Campaign group Animal Defenders International (ADI) says it "heartbroken" that two of the lions it took out of circuses in South America to an animal sanctuary in South Africa have been "murdered in an evil and cowardly attack".
An autopsy has confirmed that the lions, Jose and Liso, ate a "huge amount of poison and died very quickly", the ADI said in a statement.
It is still unclear why they were targeted.
The ADI said it would do all it can to help catch the killers.
The two were part of a group of 33 lions that were brought to the 5,000 hectare Emoya Big Cat Sanctuary in South Africa's northern Limpopo province in May 2016.
Said ADI President Jan Creamer:
We are heartbroken that these gentle souls have had their well-deserved freedom so cruelly taken from them."
Zambia's hopes of becoming only the second African nation to win the Under-20 World Cup are over after a 3-2 defeat to Italy on Monday.
A thrilling quarter-final tie in Suwon, South Korea, was settled in extra-time by a goal from Luca Vido.
The Zambians paid dearly for giving the Italian play-maker the freedom of the Zambian penalty area in the second period of extra-time.
The Zambians will also be kicking themselves for failing to take advantage of playing against 10 men following the expulsion of Giuseppe Pezzella just before half-time.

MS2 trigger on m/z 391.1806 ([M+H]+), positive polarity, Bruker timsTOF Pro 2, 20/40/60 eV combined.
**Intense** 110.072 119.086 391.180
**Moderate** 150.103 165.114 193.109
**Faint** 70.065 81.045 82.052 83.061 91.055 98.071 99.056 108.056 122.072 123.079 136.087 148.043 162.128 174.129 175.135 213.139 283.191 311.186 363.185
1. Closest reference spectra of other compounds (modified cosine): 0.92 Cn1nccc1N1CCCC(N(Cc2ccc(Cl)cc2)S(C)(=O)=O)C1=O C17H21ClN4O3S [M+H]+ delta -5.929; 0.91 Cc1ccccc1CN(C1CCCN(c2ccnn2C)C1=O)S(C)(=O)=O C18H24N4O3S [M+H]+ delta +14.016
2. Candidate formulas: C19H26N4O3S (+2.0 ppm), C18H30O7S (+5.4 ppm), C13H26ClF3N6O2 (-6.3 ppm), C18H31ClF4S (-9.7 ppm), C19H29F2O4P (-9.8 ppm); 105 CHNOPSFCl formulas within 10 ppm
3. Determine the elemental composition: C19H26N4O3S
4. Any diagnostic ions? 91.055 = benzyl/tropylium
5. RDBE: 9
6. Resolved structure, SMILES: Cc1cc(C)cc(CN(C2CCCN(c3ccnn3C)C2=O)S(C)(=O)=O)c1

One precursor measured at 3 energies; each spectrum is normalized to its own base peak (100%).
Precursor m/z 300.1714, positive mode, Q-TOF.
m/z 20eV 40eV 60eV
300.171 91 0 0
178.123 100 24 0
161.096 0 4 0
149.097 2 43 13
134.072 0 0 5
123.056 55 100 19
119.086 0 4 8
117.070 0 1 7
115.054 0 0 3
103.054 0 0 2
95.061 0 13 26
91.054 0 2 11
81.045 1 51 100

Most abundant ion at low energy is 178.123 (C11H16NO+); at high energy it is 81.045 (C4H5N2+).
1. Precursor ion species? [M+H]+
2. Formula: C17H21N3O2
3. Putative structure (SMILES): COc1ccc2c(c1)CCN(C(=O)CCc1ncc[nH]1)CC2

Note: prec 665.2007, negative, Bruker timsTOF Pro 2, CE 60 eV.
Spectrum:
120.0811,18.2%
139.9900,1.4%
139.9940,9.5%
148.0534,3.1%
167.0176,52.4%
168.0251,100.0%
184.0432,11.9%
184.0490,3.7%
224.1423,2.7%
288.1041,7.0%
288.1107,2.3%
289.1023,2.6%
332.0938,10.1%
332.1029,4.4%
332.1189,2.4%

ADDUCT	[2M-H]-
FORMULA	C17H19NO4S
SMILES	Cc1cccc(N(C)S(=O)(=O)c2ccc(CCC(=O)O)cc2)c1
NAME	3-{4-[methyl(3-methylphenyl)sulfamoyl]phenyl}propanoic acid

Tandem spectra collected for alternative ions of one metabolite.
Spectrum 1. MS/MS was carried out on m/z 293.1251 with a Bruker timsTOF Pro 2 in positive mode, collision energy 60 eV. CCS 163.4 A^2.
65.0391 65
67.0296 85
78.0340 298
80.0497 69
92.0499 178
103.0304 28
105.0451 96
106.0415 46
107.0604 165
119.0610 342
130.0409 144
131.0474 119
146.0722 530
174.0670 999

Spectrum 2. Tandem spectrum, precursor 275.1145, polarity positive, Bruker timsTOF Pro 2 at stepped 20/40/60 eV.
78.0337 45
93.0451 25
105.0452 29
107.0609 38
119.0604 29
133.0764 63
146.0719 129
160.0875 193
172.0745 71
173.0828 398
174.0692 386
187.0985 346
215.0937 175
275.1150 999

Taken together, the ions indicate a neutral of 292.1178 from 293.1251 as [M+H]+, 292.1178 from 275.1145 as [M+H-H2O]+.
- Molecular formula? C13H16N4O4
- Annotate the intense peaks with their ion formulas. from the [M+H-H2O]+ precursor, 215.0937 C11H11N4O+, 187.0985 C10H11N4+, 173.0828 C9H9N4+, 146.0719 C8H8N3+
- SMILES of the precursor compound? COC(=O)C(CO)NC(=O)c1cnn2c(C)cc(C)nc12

Zambia got off to a dream start at the Suwon World Cup stadium when Patson Daka scored after just three minutes.
But five minutes after the break, the Italians equalised when Riccardo Orsolini headed past Mangani Banda for his fourth goal of the tournament.
Six minutes from time Fashion Sakala's superb strike looked to have won it for the reigning African champions.
But with a place in the semi-finals tantalisingly close, a glorious free-kick by Federico Dimarco four minutes later sent the game into extra-time.
With penalties looming, Vido broke Zambian hearts when he put away one of the many chances that littered this thrilling contest.
South Sudan's football team cannot afford to travel to Burundi for their 2019 Africa Cup of Nations qualifier on 10 June, the Reuters correspondent in South Sudan has tweeted:
Last month, the South Sudan Football Association appealed to the public to raise funds to enable the Bright Stars to travel to Burundi.
The association said that it did not have enough money to pay for the transport and accommodation fees for the team to compete in their first game of the group stages outside the country, the private Eye Radio reported.
Libya's eastern-based government has followed regional allies in cutting diplomatic ties with Qatar, its foreign minister, Mohamed Dayri, told Reuters news agency.